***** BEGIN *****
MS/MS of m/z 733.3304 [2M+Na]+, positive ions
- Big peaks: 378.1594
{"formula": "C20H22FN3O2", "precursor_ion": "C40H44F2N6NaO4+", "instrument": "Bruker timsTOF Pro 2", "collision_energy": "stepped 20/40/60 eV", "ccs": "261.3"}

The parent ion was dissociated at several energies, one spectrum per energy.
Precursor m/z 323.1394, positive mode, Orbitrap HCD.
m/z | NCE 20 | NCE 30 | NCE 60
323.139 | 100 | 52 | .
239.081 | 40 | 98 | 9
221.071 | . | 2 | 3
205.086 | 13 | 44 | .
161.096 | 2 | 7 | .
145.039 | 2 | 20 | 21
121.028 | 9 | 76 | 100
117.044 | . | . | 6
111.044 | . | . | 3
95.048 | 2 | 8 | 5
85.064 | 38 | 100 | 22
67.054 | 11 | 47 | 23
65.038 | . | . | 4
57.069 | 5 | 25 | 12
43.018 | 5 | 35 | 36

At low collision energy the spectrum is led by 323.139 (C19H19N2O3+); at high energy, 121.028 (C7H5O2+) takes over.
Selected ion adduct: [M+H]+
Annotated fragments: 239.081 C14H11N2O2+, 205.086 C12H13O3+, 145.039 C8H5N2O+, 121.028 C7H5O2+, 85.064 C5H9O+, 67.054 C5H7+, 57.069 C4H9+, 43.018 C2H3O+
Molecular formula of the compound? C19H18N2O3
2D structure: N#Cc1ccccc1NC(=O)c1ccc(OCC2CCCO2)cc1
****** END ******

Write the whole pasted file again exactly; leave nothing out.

MS/MS of m/z 733.3304 [2M+Na]+, positive ions
- Big peaks: 378.1594
{"formula": "C20H22FN3O2", "precursor_ion": "C40H44F2N6NaO4+", "instrument": "Bruker timsTOF Pro 2", "collision_energy": "stepped 20/40/60 eV", "ccs": "261.3"}

The parent ion was dissociated at several energies, one spectrum per energy.
Precursor m/z 323.1394, positive mode, Orbitrap HCD.
m/z | NCE 20 | NCE 30 | NCE 60
323.139 | 100 | 52 | .
239.081 | 40 | 98 | 9
221.071 | . | 2 | 3
205.086 | 13 | 44 | .
161.096 | 2 | 7 | .
145.039 | 2 | 20 | 21
121.028 | 9 | 76 | 100
117.044 | . | . | 6
111.044 | . | . | 3
95.048 | 2 | 8 | 5
85.064 | 38 | 100 | 22
67.054 | 11 | 47 | 23
65.038 | . | . | 4
57.069 | 5 | 25 | 12
43.018 | 5 | 35 | 36

At low collision energy the spectrum is led by 323.139 (C19H19N2O3+); at high energy, 121.028 (C7H5O2+) takes over.
Selected ion adduct: [M+H]+
Annotated fragments: 239.081 C14H11N2O2+, 205.086 C12H13O3+, 145.039 C8H5N2O+, 121.028 C7H5O2+, 85.064 C5H9O+, 67.054 C5H7+, 57.069 C4H9+, 43.018 C2H3O+
Molecular formula of the compound? C19H18N2O3
2D structure: N#Cc1ccccc1NC(=O)c1ccc(OCC2CCCO2)cc1